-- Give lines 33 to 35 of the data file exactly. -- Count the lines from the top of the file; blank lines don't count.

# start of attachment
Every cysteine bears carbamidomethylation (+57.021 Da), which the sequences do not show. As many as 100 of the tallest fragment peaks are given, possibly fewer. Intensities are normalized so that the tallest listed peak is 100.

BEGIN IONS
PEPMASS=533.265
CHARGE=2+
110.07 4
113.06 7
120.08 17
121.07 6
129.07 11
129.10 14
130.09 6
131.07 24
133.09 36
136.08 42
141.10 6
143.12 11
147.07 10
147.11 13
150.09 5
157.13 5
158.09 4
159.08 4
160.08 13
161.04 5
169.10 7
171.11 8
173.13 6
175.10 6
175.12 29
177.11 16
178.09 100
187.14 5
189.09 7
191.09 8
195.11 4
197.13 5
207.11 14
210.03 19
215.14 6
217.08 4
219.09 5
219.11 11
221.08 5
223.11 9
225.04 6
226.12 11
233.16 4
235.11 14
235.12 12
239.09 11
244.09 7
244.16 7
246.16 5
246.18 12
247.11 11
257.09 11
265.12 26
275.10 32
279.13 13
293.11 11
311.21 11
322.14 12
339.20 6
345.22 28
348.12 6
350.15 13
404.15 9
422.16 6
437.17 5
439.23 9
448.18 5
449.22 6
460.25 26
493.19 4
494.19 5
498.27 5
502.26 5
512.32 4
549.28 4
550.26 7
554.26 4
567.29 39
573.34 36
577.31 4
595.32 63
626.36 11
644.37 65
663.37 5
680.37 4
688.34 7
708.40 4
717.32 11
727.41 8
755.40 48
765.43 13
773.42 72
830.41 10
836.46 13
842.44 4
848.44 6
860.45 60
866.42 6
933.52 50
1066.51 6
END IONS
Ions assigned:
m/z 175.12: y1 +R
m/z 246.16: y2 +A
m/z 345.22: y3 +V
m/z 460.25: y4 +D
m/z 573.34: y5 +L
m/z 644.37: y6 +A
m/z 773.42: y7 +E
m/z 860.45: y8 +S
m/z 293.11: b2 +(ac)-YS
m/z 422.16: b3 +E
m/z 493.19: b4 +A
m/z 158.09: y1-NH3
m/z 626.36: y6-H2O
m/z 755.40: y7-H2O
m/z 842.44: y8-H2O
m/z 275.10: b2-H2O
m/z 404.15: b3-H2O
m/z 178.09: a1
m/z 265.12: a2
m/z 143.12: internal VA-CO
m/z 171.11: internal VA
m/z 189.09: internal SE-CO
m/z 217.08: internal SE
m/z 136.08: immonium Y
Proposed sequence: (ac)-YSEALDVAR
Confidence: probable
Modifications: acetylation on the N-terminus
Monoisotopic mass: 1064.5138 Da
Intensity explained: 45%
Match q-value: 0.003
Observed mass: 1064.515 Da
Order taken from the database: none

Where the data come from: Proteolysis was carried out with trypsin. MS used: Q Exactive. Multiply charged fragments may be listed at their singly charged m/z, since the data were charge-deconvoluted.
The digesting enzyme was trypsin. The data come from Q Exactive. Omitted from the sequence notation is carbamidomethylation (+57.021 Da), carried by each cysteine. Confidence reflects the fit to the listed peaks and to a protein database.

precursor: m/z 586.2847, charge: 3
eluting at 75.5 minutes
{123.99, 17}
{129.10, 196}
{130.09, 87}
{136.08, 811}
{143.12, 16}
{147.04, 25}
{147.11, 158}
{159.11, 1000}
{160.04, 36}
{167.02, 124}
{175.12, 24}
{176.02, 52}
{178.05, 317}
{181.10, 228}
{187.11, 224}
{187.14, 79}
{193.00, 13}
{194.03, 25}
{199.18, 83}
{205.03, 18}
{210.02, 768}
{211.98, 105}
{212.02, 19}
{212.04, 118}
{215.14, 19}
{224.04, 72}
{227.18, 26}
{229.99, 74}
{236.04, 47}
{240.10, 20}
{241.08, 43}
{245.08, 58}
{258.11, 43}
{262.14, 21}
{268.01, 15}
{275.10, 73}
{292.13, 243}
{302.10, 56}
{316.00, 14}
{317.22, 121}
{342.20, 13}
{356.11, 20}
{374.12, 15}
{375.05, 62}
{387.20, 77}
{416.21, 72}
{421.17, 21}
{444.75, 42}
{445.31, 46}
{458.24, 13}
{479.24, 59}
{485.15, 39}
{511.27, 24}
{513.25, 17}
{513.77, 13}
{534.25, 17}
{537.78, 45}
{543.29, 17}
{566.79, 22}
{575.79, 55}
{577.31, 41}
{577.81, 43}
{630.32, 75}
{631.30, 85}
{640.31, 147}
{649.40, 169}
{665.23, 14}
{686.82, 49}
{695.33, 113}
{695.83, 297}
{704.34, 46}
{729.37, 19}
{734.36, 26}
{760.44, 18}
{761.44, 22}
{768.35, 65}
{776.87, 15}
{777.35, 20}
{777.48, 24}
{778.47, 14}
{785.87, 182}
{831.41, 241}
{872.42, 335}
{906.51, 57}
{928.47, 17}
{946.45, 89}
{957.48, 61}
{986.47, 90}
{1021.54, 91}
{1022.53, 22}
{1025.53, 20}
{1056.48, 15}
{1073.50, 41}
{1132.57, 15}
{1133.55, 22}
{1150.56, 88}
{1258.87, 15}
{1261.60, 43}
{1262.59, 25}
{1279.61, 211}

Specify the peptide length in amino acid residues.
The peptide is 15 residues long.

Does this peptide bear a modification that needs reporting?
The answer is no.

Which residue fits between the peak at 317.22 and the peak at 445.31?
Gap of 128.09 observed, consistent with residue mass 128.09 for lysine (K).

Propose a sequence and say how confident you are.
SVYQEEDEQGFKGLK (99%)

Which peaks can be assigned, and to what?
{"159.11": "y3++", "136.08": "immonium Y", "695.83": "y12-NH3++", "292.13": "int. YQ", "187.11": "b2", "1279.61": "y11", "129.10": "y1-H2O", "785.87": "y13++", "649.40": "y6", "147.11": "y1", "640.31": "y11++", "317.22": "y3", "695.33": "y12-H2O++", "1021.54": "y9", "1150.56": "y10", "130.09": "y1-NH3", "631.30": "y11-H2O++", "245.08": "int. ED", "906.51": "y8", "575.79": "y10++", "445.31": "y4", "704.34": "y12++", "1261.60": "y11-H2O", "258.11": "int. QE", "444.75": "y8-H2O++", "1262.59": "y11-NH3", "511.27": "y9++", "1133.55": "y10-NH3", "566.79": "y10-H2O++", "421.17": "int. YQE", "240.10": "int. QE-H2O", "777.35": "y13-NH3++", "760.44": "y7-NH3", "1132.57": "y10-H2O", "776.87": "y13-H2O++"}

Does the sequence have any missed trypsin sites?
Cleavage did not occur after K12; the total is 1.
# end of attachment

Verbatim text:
189.09 7
191.09 8
195.11 4